This book chapter is the first published research to show systematically that the makers of the Balfour Declaration did not promise the creation of a Jewish State, and that the British Government did not, in fact, define its meaning or expected outcome. Furthermore, it argues that, as a result, Britain’s League of Nations Mandate for ruling Palestine, which was based on the Declaration, was not fit for purpose: the declared aim of British rule in Palestine had no specific meaning, and there was no planned endgame for Palestine. The British Government did not seek to rectify this gap until the Arab uprising of 1936, as they intended to remain in the Holy Land for the foreseeable future, due to its strategic importance. This lack of planning resulted from a series of incorrect assumptions: that the Palestinian Arabs were not a national community and would eventually accept Zionism, that Zionist leaders did not want a state, and that both groups could be controlled by effective colonial rule. British policy was thus fundamentally flawed. Moreover, the policy vacuum on the future of Palestine, I contend, greatly exacerbated the conflict. This research builds on the argument that I presented in my monograph The Zionist Masquerade: The Birth of the Anglo-Zionist Alliance, 1914-1918 (Palgrave Macmillan, 2007), which did not systemically analyse how the meaning of the Declaration was understood by policy-makers during the Great War and the Mandate, or consider how this void affected British rule in Palestine.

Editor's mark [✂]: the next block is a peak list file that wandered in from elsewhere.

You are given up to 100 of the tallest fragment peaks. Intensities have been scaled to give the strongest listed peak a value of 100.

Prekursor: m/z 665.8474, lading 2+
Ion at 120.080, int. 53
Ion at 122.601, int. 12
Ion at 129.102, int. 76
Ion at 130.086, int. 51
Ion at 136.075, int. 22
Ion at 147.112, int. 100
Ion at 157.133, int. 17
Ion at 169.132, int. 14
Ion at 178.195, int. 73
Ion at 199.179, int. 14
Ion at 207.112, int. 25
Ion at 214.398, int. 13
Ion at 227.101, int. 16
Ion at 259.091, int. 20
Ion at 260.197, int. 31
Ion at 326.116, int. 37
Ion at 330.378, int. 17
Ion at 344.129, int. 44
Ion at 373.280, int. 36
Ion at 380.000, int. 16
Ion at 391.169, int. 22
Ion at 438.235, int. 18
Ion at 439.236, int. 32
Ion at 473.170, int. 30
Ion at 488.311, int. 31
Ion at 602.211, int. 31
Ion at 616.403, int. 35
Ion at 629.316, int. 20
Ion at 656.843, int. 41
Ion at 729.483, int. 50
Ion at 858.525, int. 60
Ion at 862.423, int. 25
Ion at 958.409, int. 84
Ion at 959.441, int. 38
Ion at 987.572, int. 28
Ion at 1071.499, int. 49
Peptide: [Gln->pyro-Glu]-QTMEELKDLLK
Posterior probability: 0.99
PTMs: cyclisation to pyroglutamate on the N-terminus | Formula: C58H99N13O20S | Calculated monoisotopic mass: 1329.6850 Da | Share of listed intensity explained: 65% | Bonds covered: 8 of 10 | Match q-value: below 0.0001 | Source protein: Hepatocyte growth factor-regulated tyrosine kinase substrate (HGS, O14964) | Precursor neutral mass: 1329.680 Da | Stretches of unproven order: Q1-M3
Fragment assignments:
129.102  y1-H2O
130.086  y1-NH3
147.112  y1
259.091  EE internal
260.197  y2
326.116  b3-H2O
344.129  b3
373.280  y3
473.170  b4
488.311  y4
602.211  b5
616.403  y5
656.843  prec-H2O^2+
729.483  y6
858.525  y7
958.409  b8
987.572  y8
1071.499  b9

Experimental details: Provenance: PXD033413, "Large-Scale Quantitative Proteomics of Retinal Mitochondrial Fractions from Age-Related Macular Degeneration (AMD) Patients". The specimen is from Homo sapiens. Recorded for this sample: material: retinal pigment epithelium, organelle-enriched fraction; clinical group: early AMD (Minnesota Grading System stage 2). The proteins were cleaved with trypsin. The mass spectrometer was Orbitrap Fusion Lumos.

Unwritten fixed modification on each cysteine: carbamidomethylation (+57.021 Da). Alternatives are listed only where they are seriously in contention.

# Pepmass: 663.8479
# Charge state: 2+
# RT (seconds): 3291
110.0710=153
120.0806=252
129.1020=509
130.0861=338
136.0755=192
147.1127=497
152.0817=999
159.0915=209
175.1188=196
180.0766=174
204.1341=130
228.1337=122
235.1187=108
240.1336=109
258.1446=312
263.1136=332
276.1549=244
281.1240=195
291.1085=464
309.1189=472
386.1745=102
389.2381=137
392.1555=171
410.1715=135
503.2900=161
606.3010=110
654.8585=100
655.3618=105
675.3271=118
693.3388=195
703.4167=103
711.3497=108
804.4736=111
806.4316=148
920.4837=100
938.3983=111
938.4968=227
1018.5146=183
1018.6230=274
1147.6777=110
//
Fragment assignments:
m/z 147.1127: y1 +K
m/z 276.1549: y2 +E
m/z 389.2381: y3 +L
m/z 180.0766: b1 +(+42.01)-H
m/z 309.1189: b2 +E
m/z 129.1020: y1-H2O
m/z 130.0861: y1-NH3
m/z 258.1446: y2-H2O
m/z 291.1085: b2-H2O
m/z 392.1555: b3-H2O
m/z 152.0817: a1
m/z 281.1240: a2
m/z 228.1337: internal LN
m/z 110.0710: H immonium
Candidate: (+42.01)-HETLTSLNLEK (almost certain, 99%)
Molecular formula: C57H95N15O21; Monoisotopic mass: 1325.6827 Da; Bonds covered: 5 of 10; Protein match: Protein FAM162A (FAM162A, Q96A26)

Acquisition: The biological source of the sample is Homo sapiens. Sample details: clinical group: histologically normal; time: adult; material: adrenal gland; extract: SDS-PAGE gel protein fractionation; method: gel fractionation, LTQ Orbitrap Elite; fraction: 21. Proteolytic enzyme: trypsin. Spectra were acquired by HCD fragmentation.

|Title of host publication||Britain, Palestine and Empire: The Mandate Years|
|Number of pages||212|
|Publication status||Published - 1 Oct 2010|